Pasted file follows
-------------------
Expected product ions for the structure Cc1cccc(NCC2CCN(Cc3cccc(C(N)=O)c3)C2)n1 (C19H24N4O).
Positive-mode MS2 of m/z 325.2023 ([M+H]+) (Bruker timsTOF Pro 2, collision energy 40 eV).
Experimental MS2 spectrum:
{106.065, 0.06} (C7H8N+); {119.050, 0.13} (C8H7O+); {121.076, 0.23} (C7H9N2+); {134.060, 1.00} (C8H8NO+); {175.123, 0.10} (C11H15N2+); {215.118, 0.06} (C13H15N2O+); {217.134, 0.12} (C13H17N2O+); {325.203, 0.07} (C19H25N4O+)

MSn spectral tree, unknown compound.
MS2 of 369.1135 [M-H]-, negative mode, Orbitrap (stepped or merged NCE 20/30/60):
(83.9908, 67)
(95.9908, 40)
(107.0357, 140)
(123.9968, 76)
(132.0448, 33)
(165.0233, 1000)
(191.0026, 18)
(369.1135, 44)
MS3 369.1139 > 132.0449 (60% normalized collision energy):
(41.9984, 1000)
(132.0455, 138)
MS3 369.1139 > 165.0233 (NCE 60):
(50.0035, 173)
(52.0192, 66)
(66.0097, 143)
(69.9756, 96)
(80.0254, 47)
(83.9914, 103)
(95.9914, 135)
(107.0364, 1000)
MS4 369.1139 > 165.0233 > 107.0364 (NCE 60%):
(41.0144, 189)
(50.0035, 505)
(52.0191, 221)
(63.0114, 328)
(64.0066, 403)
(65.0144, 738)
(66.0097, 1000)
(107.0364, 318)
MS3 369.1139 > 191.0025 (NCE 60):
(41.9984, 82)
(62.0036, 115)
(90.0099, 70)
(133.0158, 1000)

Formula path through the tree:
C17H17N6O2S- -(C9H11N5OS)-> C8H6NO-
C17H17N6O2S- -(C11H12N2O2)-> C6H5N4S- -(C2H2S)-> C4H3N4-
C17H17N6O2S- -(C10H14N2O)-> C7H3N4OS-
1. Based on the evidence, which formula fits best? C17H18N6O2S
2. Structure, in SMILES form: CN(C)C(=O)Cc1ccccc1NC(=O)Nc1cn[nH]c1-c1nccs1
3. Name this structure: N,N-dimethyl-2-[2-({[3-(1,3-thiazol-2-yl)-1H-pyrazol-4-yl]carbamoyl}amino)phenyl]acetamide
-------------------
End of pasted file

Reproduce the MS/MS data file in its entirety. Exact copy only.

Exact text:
Expected product ions for the structure Cc1cccc(NCC2CCN(Cc3cccc(C(N)=O)c3)C2)n1 (C19H24N4O).
Positive-mode MS2 of m/z 325.2023 ([M+H]+) (Bruker timsTOF Pro 2, collision energy 40 eV).
Experimental MS2 spectrum:
{106.065, 0.06} (C7H8N+); {119.050, 0.13} (C8H7O+); {121.076, 0.23} (C7H9N2+); {134.060, 1.00} (C8H8NO+); {175.123, 0.10} (C11H15N2+); {215.118, 0.06} (C13H15N2O+); {217.134, 0.12} (C13H17N2O+); {325.203, 0.07} (C19H25N4O+)

MSn spectral tree, unknown compound.
MS2 of 369.1135 [M-H]-, negative mode, Orbitrap (stepped or merged NCE 20/30/60):
(83.9908, 67)
(95.9908, 40)
(107.0357, 140)
(123.9968, 76)
(132.0448, 33)
(165.0233, 1000)
(191.0026, 18)
(369.1135, 44)
MS3 369.1139 > 132.0449 (60% normalized collision energy):
(41.9984, 1000)
(132.0455, 138)
MS3 369.1139 > 165.0233 (NCE 60):
(50.0035, 173)
(52.0192, 66)
(66.0097, 143)
(69.9756, 96)
(80.0254, 47)
(83.9914, 103)
(95.9914, 135)
(107.0364, 1000)
MS4 369.1139 > 165.0233 > 107.0364 (NCE 60%):
(41.0144, 189)
(50.0035, 505)
(52.0191, 221)
(63.0114, 328)
(64.0066, 403)
(65.0144, 738)
(66.0097, 1000)
(107.0364, 318)
MS3 369.1139 > 191.0025 (NCE 60):
(41.9984, 82)
(62.0036, 115)
(90.0099, 70)
(133.0158, 1000)

Formula path through the tree:
C17H17N6O2S- -(C9H11N5OS)-> C8H6NO-
C17H17N6O2S- -(C11H12N2O2)-> C6H5N4S- -(C2H2S)-> C4H3N4-
C17H17N6O2S- -(C10H14N2O)-> C7H3N4OS-
1. Based on the evidence, which formula fits best? C17H18N6O2S
2. Structure, in SMILES form: CN(C)C(=O)Cc1ccccc1NC(=O)Nc1cn[nH]c1-c1nccs1
3. Name this structure: N,N-dimethyl-2-[2-({[3-(1,3-thiazol-2-yl)-1H-pyrazol-4-yl]carbamoyl}amino)phenyl]acetamide